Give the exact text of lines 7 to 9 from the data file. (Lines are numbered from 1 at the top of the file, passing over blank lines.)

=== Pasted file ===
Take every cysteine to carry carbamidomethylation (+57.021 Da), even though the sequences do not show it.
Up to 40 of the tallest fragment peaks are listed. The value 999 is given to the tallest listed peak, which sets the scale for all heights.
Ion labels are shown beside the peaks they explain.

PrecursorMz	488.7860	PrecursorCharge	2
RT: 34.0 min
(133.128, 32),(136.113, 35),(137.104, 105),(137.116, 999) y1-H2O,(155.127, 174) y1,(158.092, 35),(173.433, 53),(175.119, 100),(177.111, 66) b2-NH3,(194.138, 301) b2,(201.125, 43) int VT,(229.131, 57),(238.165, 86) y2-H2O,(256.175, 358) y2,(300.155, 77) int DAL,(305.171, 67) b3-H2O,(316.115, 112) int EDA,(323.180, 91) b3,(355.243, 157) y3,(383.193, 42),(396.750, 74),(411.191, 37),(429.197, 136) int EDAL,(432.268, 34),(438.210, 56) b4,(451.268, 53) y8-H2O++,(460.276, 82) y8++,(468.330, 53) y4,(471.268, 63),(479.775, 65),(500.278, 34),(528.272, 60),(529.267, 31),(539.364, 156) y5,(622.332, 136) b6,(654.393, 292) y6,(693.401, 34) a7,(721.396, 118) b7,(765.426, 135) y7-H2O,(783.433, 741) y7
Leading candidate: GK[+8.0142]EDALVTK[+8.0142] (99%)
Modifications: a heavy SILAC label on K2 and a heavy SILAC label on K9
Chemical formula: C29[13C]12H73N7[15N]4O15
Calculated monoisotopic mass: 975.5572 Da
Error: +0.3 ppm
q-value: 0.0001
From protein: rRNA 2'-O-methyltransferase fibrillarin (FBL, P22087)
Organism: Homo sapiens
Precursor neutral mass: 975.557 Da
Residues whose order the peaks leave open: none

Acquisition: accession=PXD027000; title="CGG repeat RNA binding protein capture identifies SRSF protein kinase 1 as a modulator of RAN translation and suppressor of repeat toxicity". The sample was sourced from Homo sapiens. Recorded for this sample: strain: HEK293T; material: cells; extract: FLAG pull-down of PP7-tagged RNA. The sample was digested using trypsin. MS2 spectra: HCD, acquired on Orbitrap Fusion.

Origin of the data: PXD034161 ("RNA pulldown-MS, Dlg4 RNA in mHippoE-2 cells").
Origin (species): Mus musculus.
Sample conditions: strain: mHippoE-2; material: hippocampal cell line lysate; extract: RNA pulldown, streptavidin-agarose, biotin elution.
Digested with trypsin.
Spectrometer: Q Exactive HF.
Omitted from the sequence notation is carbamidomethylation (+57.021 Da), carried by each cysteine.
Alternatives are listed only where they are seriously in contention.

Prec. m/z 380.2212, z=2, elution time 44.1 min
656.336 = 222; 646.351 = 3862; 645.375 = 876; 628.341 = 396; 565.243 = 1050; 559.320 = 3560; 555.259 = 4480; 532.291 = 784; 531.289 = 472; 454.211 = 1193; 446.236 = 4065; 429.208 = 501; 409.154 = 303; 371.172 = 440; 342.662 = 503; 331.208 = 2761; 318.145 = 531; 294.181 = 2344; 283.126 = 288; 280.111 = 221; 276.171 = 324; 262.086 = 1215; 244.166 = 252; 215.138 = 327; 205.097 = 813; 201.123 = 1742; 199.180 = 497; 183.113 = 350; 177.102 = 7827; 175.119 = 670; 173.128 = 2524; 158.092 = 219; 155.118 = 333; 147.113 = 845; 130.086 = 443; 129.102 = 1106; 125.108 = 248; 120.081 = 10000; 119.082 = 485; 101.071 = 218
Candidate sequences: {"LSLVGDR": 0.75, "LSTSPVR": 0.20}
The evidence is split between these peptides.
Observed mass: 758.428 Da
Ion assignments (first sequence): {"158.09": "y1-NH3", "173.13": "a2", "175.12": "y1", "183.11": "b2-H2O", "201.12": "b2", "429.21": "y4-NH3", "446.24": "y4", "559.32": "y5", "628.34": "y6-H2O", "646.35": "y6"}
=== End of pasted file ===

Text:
Leading candidate: GK[+8.0142]EDALVTK[+8.0142] (99%)
Modifications: a heavy SILAC label on K2 and a heavy SILAC label on K9
Chemical formula: C29[13C]12H73N7[15N]4O15